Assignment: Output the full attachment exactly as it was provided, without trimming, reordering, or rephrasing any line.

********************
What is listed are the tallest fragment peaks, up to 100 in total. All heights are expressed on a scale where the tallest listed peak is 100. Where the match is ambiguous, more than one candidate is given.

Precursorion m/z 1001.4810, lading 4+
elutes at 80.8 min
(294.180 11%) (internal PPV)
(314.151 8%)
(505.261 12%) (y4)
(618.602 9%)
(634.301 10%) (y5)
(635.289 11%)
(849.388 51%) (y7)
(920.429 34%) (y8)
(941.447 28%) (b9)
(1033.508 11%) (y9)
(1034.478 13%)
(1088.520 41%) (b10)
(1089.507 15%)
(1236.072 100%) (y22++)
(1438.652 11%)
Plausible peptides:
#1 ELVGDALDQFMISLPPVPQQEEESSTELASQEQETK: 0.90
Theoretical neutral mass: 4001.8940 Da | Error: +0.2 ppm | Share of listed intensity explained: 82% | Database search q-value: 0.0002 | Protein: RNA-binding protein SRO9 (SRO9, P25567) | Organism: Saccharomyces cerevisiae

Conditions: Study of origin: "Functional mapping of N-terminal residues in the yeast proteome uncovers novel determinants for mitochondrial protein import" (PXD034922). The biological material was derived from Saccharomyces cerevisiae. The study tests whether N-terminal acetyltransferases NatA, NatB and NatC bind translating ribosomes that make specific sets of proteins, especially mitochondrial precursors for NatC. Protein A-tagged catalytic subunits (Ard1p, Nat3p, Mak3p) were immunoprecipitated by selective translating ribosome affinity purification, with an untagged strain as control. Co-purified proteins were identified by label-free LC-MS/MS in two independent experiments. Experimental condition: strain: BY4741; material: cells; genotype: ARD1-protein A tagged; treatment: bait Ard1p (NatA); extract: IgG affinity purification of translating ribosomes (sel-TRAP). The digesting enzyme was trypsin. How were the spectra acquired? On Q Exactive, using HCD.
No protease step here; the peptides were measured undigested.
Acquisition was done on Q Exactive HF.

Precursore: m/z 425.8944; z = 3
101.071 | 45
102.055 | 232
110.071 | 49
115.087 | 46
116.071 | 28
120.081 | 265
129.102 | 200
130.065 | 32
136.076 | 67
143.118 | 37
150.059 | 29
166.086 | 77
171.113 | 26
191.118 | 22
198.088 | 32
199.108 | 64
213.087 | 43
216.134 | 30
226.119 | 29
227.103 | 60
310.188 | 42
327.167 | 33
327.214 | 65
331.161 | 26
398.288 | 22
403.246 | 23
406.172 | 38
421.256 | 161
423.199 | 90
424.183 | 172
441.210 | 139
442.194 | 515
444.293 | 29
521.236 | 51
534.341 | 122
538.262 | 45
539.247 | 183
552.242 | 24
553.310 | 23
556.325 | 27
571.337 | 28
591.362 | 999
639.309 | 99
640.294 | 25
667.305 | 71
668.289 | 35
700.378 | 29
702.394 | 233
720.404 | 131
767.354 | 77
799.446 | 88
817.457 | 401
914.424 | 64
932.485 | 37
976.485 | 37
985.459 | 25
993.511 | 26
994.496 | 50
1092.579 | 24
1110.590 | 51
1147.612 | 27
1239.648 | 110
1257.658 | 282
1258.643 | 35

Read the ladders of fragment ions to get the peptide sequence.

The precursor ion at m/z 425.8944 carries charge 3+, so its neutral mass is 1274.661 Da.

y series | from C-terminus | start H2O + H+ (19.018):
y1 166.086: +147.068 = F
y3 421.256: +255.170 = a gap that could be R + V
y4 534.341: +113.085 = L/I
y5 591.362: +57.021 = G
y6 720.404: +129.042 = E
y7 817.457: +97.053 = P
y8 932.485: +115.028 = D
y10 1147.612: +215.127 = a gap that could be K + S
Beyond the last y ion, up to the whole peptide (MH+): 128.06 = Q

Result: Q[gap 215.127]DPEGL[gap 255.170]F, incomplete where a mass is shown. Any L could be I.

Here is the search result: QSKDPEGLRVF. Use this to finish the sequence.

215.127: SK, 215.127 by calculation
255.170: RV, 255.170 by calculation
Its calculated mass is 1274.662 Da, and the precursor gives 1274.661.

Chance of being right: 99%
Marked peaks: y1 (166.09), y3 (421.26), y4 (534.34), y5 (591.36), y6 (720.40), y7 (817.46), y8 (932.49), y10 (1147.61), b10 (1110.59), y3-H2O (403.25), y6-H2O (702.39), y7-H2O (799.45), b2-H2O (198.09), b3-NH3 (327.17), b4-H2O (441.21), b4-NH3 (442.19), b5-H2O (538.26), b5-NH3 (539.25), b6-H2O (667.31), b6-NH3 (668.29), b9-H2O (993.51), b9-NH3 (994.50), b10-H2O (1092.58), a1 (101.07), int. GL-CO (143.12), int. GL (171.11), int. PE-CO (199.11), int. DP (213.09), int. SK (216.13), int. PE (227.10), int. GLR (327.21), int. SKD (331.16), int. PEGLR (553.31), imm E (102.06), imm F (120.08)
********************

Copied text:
What is listed are the tallest fragment peaks, up to 100 in total. All heights are expressed on a scale where the tallest listed peak is 100. Where the match is ambiguous, more than one candidate is given.

Precursorion m/z 1001.4810, lading 4+
elutes at 80.8 min
(294.180 11%) (internal PPV)
(314.151 8%)
(505.261 12%) (y4)
(618.602 9%)
(634.301 10%) (y5)
(635.289 11%)
(849.388 51%) (y7)
(920.429 34%) (y8)
(941.447 28%) (b9)
(1033.508 11%) (y9)
(1034.478 13%)
(1088.520 41%) (b10)
(1089.507 15%)
(1236.072 100%) (y22++)
(1438.652 11%)
Plausible peptides:
#1 ELVGDALDQFMISLPPVPQQEEESSTELASQEQETK: 0.90
Theoretical neutral mass: 4001.8940 Da | Error: +0.2 ppm | Share of listed intensity explained: 82% | Database search q-value: 0.0002 | Protein: RNA-binding protein SRO9 (SRO9, P25567) | Organism: Saccharomyces cerevisiae

Conditions: Study of origin: "Functional mapping of N-terminal residues in the yeast proteome uncovers novel determinants for mitochondrial protein import" (PXD034922). The biological material was derived from Saccharomyces cerevisiae. The study tests whether N-terminal acetyltransferases NatA, NatB and NatC bind translating ribosomes that make specific sets of proteins, especially mitochondrial precursors for NatC. Protein A-tagged catalytic subunits (Ard1p, Nat3p, Mak3p) were immunoprecipitated by selective translating ribosome affinity purification, with an untagged strain as control. Co-purified proteins were identified by label-free LC-MS/MS in two independent experiments. Experimental condition: strain: BY4741; material: cells; genotype: ARD1-protein A tagged; treatment: bait Ard1p (NatA); extract: IgG affinity purification of translating ribosomes (sel-TRAP). The digesting enzyme was trypsin. How were the spectra acquired? On Q Exactive, using HCD.
No protease step here; the peptides were measured undigested.
Acquisition was done on Q Exactive HF.

Precursore: m/z 425.8944; z = 3
101.071 | 45
102.055 | 232
110.071 | 49
115.087 | 46
116.071 | 28
120.081 | 265
129.102 | 200
130.065 | 32
136.076 | 67
143.118 | 37
150.059 | 29
166.086 | 77
171.113 | 26
191.118 | 22
198.088 | 32
199.108 | 64
213.087 | 43
216.134 | 30
226.119 | 29
227.103 | 60
310.188 | 42
327.167 | 33
327.214 | 65
331.161 | 26
398.288 | 22
403.246 | 23
406.172 | 38
421.256 | 161
423.199 | 90
424.183 | 172
441.210 | 139
442.194 | 515
444.293 | 29
521.236 | 51
534.341 | 122
538.262 | 45
539.247 | 183
552.242 | 24
553.310 | 23
556.325 | 27
571.337 | 28
591.362 | 999
639.309 | 99
640.294 | 25
667.305 | 71
668.289 | 35
700.378 | 29
702.394 | 233
720.404 | 131
767.354 | 77
799.446 | 88
817.457 | 401
914.424 | 64
932.485 | 37
976.485 | 37
985.459 | 25
993.511 | 26
994.496 | 50
1092.579 | 24
1110.590 | 51
1147.612 | 27
1239.648 | 110
1257.658 | 282
1258.643 | 35

Read the ladders of fragment ions to get the peptide sequence.

The precursor ion at m/z 425.8944 carries charge 3+, so its neutral mass is 1274.661 Da.

y series | from C-terminus | start H2O + H+ (19.018):
y1 166.086: +147.068 = F
y3 421.256: +255.170 = a gap that could be R + V
y4 534.341: +113.085 = L/I
y5 591.362: +57.021 = G
y6 720.404: +129.042 = E
y7 817.457: +97.053 = P
y8 932.485: +115.028 = D
y10 1147.612: +215.127 = a gap that could be K + S
Beyond the last y ion, up to the whole peptide (MH+): 128.06 = Q

Result: Q[gap 215.127]DPEGL[gap 255.170]F, incomplete where a mass is shown. Any L could be I.

Here is the search result: QSKDPEGLRVF. Use this to finish the sequence.

215.127: SK, 215.127 by calculation
255.170: RV, 255.170 by calculation
Its calculated mass is 1274.662 Da, and the precursor gives 1274.661.

Chance of being right: 99%
Marked peaks: y1 (166.09), y3 (421.26), y4 (534.34), y5 (591.36), y6 (720.40), y7 (817.46), y8 (932.49), y10 (1147.61), b10 (1110.59), y3-H2O (403.25), y6-H2O (702.39), y7-H2O (799.45), b2-H2O (198.09), b3-NH3 (327.17), b4-H2O (441.21), b4-NH3 (442.19), b5-H2O (538.26), b5-NH3 (539.25), b6-H2O (667.31), b6-NH3 (668.29), b9-H2O (993.51), b9-NH3 (994.50), b10-H2O (1092.58), a1 (101.07), int. GL-CO (143.12), int. GL (171.11), int. PE-CO (199.11), int. DP (213.09), int. SK (216.13), int. PE (227.10), int. GLR (327.21), int. SKD (331.16), int. PEGLR (553.31), imm E (102.06), imm F (120.08)